I have recently seen some excellent editors like Samantha Harman in Oxford hitting back at people who infest their comment sections, continually slagging off the website and her reporters whilst happily reading it all for free. What other industry would give away their core product and also fund a platform for people to moan about it?
    As for the ship having sailed, not necessarily so. Look at the revenue generated by 50 people paying to read a story compared to the advertising revenue from 5,000 looking at it for free and it becomes a model worth considering.
    Personally I’d rather have smaller, loyal readerships than thousands of people from Facebook with no relationship with our websites or papers.
    Media Pundit – I don’t buy into that at all. You can’t exclude the majority of people who want to read news on a screen if you want a business fit for the future. Nor can you compare Private Eye to a local newspaper.
    Employee X, that’s a pretty naive assessment of the marketplace and indeed the industry in my opinion.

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  • August 15, 2019 at 11:27 am

    Ian – I totally agree with you, as I suspect at least 90 per cent of people on this site will. That’s why I hope it works. What I don’t agree with (and indeed despair about), is the lack of foresight shown by management when the web first started to expand. Instead of hooking up to it and seeing where it went, management sat back and convinced themselves it was going to be a passing fad, something like skateboarding or clackers. Their attitude has helped the industry get itself into the hopeless mess it is today. My feeling is trying to persuade the public, or at least the majority of them, to pay for something when they’ve been used to getting it online for nowt is going to meet with serious resistance. I sincerely hope you have the loyal readers to make this work, but my opinion – based on observation, not serial moaning – is that you have a long, hard road ahead of you.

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  • August 15, 2019 at 11:32 am

    I agree with that too, although I think it’s harsh to judge people making those decisions too harshly as I don’t think anyone could really have predicted the seismic changes we’ve all faced in the past decade.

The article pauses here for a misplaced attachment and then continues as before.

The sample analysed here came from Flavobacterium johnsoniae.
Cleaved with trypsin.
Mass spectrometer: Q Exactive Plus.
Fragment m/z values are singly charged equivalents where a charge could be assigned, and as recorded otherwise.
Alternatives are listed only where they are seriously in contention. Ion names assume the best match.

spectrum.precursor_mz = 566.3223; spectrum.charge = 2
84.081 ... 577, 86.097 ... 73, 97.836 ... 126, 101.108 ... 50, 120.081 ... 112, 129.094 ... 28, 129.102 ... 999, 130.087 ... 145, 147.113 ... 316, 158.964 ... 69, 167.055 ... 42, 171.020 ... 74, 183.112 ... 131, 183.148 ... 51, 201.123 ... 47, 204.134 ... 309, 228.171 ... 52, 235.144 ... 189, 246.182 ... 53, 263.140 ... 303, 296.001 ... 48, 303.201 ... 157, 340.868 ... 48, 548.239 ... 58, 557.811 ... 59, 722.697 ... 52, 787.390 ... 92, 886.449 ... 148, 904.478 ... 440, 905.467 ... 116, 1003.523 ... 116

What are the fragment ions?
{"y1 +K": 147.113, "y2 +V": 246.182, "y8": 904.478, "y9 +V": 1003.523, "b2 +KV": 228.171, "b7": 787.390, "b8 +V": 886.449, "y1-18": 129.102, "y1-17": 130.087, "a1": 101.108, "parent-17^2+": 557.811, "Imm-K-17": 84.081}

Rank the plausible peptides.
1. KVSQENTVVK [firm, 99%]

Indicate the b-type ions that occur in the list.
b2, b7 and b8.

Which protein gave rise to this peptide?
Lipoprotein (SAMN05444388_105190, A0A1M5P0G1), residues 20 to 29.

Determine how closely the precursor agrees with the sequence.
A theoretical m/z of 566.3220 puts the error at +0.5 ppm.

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  • August 15, 2019 at 1:36 pm

    Ian. Most of the reporters are not paid. They are the contributors who help fill about half of weekly papers.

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  • August 15, 2019 at 3:40 pm

    Iliffes ‘premium content’ will need to be hugely appealing and vastly improved from the normal local output if they intend putting paywalls in place to access it, certainly if the dire offering by The Lynn News is anything to go by.

    Had the top brass not been complacent and recognised the real threat yet huge opportunity which unique digital news content presented and charged for it when print sales began to slide,then the public would be used to paying a little to gain access to local online news items.
    However, giving it away and then suddenly asking for payment indicates a lack of
    other more credible ideas and is the equivalent of putting the cover price up when all other revenue generating options have failed.

    No regional publisher is successfully monetising via a paywall for one good reason, not enough people will pay to read what they can get elsewhere for free ,the model simply doesn’t work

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  • August 15, 2019 at 4:05 pm

    @Phillip – I would be flabbergasted if these titles put a paywall around stories they knew people could get elsewhere free. That would be stupid. The point of this exercise is to put paywalls around things people *can’t* get elsewhere free.

    @Employee X – The 1980s and 90s are gone. Those halcyon days are never coming back. Something has to be done and this is, at least, a step towards something that could work. Suggesting that sales teams should simply sell more to solve the problem is the sort of idea that keeps the industry in its current malaise.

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  • August 15, 2019 at 4:33 pm

    If you read my opening par;
    “ Iliffes ‘premium content’ will need to be hugely appealing and vastly improved from the normal local output if they intend putting paywalls in place to access it…”
    the point being made is the importance of making this ‘premium content’ of sufficient interest for people to pay for it, however without knowing how good or otherwise this premium material is they have only the current content to go by which, on the sites I’ve seen, is poor.

    Whether they choose to pay or not depends on just how unique, well written and of interest the extra content is but without access to it first, even part of an article such as the national paid for sites present, it’s a gamble one I feel very few people will be prepared to take.